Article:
The molecular formula describes the actual number of each type of each atom in a molecule.
For example, a molecular formula of C₆H₁₂ tells us that in each molecule there are 6 carbon atoms and 12 hydrogen atoms.
However, the molecular formula tells us nothing about how those atoms are arranged. For example, it does not tell us if there any branches of carbon atoms coming off the main carbon-carbon chain, nor how long or how many there might be.
On the other hand, the structural formula and displayed formula of a molecule tell us clearly how the atoms are arranged in that molecule.
This means that if we are given a molecular formula only, there may be several possible structural and displayed formulae all of which could apply for that molecule.
When trying to work out possible structural or displayed formulae from a molecular formula there are several clues:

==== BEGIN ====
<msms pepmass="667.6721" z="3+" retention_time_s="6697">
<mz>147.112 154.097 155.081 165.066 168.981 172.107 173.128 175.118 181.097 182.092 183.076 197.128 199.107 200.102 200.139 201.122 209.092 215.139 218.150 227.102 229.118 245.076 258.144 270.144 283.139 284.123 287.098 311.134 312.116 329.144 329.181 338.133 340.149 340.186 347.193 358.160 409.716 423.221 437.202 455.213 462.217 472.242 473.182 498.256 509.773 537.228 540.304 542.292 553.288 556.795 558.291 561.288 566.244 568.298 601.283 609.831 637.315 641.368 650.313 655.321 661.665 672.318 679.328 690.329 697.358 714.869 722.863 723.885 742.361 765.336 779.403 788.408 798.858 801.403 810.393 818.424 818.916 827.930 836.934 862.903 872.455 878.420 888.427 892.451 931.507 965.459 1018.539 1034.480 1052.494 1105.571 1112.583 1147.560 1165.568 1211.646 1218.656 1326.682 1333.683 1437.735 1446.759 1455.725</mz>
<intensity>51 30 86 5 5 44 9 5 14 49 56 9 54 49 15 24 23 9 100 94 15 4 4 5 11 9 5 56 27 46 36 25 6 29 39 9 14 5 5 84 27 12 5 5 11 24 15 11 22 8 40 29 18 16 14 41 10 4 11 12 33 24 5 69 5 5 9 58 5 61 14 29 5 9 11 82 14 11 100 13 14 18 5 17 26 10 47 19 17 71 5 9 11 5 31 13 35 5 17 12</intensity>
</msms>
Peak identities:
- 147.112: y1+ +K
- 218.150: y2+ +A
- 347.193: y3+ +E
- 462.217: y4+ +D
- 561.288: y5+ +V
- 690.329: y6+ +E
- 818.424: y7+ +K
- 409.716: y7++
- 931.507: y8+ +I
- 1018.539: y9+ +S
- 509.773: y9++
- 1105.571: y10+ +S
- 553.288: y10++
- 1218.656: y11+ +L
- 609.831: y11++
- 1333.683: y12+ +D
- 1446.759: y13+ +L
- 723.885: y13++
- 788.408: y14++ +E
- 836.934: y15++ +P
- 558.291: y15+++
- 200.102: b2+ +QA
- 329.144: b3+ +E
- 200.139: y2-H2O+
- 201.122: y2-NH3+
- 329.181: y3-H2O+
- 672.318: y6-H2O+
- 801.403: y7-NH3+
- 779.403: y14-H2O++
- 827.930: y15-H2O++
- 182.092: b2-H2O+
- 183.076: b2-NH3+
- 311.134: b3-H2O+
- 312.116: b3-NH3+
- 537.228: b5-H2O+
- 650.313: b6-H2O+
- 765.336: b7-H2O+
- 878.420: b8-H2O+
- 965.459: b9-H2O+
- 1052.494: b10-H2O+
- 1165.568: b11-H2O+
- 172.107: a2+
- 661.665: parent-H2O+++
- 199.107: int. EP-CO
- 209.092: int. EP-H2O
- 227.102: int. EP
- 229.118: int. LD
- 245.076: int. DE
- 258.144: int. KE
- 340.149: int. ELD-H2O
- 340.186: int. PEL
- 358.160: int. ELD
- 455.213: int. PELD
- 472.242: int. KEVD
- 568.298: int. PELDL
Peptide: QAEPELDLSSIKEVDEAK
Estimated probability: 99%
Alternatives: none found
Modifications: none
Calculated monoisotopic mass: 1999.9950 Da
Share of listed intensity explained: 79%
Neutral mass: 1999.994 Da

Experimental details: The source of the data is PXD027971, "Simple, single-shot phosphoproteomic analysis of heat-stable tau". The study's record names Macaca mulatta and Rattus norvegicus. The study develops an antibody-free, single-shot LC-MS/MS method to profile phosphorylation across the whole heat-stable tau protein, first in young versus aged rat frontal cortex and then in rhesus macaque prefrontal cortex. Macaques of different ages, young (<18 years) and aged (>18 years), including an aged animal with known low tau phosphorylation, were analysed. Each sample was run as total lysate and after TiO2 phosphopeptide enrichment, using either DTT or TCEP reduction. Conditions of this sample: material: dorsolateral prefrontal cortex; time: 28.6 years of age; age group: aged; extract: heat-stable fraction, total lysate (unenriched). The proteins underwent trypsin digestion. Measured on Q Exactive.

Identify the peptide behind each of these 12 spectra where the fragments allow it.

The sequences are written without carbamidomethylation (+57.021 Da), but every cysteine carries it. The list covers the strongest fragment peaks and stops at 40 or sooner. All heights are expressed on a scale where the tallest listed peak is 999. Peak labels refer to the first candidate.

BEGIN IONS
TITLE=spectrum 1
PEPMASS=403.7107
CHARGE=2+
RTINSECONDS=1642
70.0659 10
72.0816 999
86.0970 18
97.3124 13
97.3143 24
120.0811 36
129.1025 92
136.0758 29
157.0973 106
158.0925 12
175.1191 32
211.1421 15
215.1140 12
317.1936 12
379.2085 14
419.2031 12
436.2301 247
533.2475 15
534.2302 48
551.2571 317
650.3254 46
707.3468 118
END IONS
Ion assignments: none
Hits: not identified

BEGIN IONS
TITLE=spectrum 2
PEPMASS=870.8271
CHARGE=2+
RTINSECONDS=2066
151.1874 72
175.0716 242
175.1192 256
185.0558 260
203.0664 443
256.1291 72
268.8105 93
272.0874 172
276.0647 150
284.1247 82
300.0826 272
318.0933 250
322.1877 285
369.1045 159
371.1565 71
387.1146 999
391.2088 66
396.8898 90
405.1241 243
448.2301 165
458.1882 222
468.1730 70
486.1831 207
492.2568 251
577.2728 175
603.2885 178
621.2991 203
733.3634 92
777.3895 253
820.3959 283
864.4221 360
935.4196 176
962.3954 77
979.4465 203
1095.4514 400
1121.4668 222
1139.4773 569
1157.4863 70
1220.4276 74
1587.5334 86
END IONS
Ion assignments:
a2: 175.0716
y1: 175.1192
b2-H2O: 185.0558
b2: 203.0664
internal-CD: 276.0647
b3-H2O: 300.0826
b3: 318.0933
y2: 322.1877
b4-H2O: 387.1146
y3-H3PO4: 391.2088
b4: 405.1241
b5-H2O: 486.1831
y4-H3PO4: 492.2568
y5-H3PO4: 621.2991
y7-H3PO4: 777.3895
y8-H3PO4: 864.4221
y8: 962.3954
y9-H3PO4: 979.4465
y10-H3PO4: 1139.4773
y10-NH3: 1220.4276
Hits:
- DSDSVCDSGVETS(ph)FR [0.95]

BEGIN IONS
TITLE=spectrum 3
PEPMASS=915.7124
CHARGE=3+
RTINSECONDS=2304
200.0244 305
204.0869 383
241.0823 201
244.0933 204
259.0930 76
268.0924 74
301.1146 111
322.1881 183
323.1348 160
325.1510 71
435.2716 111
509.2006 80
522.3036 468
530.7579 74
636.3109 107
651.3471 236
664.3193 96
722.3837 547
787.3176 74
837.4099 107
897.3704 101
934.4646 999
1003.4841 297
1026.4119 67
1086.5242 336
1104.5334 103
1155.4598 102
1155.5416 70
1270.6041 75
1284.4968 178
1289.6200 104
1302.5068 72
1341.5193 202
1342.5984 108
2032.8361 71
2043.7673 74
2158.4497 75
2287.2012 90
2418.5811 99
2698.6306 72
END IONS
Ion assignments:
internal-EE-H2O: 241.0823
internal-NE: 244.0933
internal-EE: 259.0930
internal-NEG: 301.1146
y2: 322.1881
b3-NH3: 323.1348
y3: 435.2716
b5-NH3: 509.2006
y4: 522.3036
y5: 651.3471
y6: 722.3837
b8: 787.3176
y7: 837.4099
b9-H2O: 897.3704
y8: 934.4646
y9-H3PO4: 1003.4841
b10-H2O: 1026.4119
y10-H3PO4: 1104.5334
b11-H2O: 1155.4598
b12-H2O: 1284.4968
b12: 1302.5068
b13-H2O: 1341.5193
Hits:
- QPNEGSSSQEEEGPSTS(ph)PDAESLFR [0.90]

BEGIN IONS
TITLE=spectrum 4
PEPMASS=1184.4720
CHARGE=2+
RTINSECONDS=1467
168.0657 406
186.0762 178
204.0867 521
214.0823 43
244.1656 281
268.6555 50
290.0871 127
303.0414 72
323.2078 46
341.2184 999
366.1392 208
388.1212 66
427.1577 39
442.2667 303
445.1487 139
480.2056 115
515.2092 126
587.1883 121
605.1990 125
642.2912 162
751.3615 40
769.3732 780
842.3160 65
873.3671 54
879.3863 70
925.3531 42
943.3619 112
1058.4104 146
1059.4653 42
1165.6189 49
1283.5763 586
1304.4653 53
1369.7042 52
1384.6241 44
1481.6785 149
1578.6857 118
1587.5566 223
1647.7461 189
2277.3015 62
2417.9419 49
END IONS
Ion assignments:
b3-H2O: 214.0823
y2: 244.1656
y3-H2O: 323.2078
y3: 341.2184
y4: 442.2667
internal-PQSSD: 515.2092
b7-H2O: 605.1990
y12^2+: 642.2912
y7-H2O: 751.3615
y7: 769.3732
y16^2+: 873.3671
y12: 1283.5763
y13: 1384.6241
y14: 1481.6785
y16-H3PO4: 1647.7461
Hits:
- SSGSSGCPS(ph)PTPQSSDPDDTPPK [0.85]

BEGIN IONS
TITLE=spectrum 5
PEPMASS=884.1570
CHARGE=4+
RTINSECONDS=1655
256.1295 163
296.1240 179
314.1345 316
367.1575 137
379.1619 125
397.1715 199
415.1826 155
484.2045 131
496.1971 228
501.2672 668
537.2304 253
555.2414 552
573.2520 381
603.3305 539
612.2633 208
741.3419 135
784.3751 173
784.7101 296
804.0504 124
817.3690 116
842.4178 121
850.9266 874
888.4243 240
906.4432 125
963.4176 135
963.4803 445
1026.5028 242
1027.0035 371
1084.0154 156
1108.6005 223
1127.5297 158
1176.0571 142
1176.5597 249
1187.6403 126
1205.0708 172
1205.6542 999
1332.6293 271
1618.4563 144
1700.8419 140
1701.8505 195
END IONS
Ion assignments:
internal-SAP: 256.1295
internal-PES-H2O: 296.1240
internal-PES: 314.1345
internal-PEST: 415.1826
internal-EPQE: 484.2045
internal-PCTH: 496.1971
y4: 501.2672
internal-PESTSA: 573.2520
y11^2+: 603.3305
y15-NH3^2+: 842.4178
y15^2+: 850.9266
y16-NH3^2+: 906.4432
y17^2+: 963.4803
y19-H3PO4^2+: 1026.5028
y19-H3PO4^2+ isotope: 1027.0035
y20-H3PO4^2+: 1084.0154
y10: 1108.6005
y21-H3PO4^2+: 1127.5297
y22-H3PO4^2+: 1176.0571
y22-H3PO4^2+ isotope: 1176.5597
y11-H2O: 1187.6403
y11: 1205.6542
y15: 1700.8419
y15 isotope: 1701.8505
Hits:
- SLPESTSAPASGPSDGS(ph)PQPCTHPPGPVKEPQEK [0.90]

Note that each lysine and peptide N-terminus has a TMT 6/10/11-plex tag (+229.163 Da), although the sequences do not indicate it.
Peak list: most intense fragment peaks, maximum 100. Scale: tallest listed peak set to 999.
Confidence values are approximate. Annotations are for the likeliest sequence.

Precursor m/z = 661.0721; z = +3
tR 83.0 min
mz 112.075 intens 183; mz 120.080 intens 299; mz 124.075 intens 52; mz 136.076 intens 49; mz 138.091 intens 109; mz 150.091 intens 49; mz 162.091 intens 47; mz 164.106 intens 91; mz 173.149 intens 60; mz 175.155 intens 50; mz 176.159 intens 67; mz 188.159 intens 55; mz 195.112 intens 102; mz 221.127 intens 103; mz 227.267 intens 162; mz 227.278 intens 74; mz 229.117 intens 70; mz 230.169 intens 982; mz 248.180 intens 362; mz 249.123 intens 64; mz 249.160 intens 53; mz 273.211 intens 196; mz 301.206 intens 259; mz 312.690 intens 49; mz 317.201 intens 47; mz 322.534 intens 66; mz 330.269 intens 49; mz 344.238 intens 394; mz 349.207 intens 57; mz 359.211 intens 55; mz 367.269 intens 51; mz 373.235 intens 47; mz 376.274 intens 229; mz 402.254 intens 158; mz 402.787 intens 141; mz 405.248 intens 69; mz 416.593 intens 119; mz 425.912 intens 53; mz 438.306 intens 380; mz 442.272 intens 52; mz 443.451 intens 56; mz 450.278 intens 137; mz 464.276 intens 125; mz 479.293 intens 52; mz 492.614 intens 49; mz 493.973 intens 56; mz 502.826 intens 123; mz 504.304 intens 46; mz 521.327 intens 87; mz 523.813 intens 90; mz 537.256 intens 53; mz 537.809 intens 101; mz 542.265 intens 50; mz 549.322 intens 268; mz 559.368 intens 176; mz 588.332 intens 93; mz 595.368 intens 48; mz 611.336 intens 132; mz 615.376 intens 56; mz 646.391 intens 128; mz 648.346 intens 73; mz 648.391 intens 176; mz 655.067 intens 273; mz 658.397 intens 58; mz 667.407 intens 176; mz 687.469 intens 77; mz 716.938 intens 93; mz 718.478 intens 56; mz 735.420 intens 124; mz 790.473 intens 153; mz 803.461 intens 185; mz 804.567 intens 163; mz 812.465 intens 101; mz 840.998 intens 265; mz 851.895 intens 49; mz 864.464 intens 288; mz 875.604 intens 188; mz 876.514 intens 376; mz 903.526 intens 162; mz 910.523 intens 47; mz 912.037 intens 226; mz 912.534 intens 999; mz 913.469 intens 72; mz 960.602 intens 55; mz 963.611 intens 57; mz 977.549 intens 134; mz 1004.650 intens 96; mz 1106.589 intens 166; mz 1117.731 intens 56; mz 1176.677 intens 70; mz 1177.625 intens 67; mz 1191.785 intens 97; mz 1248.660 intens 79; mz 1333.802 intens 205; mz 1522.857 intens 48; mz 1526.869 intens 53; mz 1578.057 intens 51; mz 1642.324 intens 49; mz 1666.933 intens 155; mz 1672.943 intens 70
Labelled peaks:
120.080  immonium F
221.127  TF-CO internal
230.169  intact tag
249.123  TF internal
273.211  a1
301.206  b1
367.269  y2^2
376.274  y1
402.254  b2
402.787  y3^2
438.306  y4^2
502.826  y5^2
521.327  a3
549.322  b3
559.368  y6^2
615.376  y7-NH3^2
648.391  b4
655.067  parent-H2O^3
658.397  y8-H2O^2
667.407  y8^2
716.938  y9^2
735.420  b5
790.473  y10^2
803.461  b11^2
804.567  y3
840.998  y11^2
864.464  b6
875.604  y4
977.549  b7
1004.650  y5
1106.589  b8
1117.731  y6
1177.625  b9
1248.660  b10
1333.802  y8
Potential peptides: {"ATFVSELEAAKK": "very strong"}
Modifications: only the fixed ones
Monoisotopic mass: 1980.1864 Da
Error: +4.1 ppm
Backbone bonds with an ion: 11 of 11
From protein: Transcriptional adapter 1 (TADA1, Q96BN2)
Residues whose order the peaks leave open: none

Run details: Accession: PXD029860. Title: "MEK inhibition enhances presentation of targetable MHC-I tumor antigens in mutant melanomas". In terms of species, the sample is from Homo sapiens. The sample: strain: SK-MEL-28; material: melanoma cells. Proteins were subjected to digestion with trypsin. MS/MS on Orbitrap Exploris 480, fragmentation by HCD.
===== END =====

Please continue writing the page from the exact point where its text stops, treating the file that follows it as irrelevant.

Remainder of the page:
- If the molecular formula only has carbon and hydrogen in it, then of course the structural formula will only have atoms of these 2 elements.
- If the molecular formula has twice as many carbons as hydrogens (CnH2n) then the molecule is an alkene and has a double bond somewhere between 2 of the carbon atoms.
- If the molecular formula has two more than twice as many carbons as hydrogens (CnH2n+2) then the molecule is an alkane and only has single bonds.
- If the molecular formula has two more than twice as many carbons as hydrogens and also has an oxygen atom (CnH2n+2O), then the molecule is an alcohol, and somewhere in the displayed formula will be a carbon single-bonded to an oxygen which itself is then single-bonded to a hydrogen.